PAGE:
by Chris Chase
Coastal Journal staff
BATH — Regional School District 1 (RSU 1) has seen a bit of controversy in recent months over the funding formulas the district uses and how costs are distributed between the five municipalities that make it up: Arrowsic, Woolwich, Bath, West Bath, and Phippsburg.
The most recent development has been a lawsuit filed by West Bath against RSU 1 to the tune of $1.9 million, on the grounds that they believe the previous funding model charged the city more than necessary. But the path that the municipalities have taken to reach the controversy today is a bit older.
The first signs of unrest started back in May. The town of Woolwich had seen their costs skyrocket due to the valuation of the town, and so Woolwich brought the issue to the other towns in the district. This led the other municipalities to agree to form a committee to look at how the costs are distributed throughout the district.
“The City of Bath had asked that the committee be formed to look at how the costs, the total school system costs, are allocated across the five member communities,” said Bath City Councilor David Sinclair at a meeting on Nov. 7. Sinclair represents Ward 6, and presided over that council meeting as chairman.
The committee itself was supposed to seek out an equitable model of funding that would fairly distribute the costs of RSU 1 to the five municipalities within it. The previous model determined costs using a formula based one third on student population, one third on town valuation, and one third on town population. Woolwich felt they unfairly ended up paying much more than they should have, especially after they saw a large spike in their costs.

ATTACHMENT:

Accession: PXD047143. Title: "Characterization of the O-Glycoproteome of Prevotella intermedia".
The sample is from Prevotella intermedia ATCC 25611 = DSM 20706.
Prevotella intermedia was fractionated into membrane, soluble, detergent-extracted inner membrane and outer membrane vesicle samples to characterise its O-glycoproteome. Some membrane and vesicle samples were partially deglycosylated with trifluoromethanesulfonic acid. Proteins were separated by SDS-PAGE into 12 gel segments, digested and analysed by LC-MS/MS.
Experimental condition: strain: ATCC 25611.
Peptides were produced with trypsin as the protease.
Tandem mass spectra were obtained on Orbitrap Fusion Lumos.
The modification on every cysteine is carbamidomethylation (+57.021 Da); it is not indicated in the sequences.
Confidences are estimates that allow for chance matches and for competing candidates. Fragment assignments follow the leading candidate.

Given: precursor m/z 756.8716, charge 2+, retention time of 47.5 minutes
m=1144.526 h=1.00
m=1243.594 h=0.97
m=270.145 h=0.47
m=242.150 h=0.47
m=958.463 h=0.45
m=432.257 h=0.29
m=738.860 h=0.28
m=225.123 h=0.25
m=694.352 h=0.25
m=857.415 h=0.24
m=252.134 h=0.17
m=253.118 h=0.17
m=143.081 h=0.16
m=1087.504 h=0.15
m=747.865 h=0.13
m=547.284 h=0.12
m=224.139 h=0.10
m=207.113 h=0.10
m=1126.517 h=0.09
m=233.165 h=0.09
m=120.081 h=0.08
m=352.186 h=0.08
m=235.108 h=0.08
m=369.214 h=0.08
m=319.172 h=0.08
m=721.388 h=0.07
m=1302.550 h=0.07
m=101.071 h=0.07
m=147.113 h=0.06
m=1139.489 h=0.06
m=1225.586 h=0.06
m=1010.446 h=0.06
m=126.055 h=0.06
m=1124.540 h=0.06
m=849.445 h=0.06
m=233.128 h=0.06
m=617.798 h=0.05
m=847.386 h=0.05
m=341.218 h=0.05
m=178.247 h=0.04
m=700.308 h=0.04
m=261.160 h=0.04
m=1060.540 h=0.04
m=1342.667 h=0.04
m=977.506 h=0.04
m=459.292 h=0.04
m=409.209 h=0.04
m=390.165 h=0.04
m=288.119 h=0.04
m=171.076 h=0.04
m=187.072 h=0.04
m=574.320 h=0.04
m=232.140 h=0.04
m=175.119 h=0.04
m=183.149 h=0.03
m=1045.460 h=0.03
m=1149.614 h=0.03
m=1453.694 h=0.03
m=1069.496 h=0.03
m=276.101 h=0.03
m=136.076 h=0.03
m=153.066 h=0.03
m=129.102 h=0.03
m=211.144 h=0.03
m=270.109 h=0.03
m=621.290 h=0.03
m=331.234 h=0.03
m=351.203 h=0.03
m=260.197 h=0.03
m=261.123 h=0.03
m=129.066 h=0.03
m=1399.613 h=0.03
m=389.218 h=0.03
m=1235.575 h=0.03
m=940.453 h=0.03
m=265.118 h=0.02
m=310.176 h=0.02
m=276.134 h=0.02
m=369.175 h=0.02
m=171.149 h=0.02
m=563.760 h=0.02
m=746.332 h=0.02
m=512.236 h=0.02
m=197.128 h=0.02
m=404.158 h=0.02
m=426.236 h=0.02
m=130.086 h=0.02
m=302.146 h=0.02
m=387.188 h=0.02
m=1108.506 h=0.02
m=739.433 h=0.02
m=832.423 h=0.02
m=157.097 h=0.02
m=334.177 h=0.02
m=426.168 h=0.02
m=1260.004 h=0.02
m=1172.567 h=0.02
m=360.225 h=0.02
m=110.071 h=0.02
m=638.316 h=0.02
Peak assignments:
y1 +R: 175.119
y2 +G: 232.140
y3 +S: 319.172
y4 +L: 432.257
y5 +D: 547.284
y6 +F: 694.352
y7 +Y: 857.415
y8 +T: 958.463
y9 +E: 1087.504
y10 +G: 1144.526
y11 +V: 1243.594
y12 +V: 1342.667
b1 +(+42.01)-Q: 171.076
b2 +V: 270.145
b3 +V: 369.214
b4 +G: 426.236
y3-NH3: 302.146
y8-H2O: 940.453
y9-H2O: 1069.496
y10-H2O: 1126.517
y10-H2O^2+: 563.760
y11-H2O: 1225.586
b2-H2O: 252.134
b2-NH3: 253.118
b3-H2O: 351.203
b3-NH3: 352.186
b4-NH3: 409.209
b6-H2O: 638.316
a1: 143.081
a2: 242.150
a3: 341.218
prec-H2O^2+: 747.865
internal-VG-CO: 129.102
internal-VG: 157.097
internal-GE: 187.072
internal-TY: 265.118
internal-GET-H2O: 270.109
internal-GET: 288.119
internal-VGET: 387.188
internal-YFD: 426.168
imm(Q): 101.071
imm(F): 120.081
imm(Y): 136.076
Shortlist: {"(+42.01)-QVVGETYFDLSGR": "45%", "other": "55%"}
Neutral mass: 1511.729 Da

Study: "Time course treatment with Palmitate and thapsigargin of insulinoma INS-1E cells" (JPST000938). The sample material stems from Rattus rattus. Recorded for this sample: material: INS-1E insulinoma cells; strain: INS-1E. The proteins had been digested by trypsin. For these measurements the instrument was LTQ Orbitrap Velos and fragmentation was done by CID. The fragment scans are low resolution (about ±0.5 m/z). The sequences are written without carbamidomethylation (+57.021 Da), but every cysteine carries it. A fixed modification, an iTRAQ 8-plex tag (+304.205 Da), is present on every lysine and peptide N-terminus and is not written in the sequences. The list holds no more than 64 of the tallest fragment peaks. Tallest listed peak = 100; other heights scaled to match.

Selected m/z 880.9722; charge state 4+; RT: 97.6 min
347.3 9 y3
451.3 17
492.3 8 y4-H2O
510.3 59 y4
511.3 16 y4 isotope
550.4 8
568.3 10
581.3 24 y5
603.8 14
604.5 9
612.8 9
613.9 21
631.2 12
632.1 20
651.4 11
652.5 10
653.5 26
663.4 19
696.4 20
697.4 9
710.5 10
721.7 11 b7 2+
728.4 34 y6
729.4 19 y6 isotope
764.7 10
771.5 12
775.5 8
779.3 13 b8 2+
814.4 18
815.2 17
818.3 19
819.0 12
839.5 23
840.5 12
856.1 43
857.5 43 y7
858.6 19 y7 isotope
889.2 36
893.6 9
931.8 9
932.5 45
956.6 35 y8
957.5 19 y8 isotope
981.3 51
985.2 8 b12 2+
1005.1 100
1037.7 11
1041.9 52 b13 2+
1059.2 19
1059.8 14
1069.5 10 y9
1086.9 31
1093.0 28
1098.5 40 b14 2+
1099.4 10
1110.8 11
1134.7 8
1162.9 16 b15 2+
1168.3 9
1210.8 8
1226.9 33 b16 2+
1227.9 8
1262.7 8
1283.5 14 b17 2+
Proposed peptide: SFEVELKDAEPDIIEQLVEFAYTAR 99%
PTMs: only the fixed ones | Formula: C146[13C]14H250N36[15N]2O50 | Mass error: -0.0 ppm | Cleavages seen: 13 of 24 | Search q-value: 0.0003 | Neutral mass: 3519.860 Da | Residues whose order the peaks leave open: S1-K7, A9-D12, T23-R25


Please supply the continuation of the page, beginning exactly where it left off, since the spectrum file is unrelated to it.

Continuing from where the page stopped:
The committee, which met with representatives from each of the municipalities, sought to find a funding solution that would allow for a fair level of funding from each town that was distributed in a way that was considered equitable by everyone. The committee used two main factors in their decision making: Student population and a community’s ability to pay.
A community’s ability to pay was based on the state’s method for establishing funding, which separates school funding into two categories: Essential programs and services (EPS) that must be maintained to be considered a school body, and “everything else,” which includes things such as adult education. Typically, this equation breaks down to 88 percent being EPS, and 12 percent being the “everything else.”
Dozens of different funding models were mulled over, and eventually the committee came up with four different plans for the future of RSU 1 Funding.
The first plan, which is more of a lack of a plan, was to do nothing and continue the current model of funding. A second plan was to look at the figures derived from the initial analysis of EPS costs and determine how much each municipality was contributing, and then use that percentage to determine the additional local costs.
“What that does is, it applies the exact same analysis of first, ‘What is that municipality’s student population, and how much of the resources are they consuming?’ And then secondly, ‘Have they exceeded that municipality’s presumed ability to pay?’” said Sinclair.
The third plan uses methods similar to the second plan, but instead of applying to the EPS, it applies to the additional local funding, which is roughly 12 percent of the overall cost.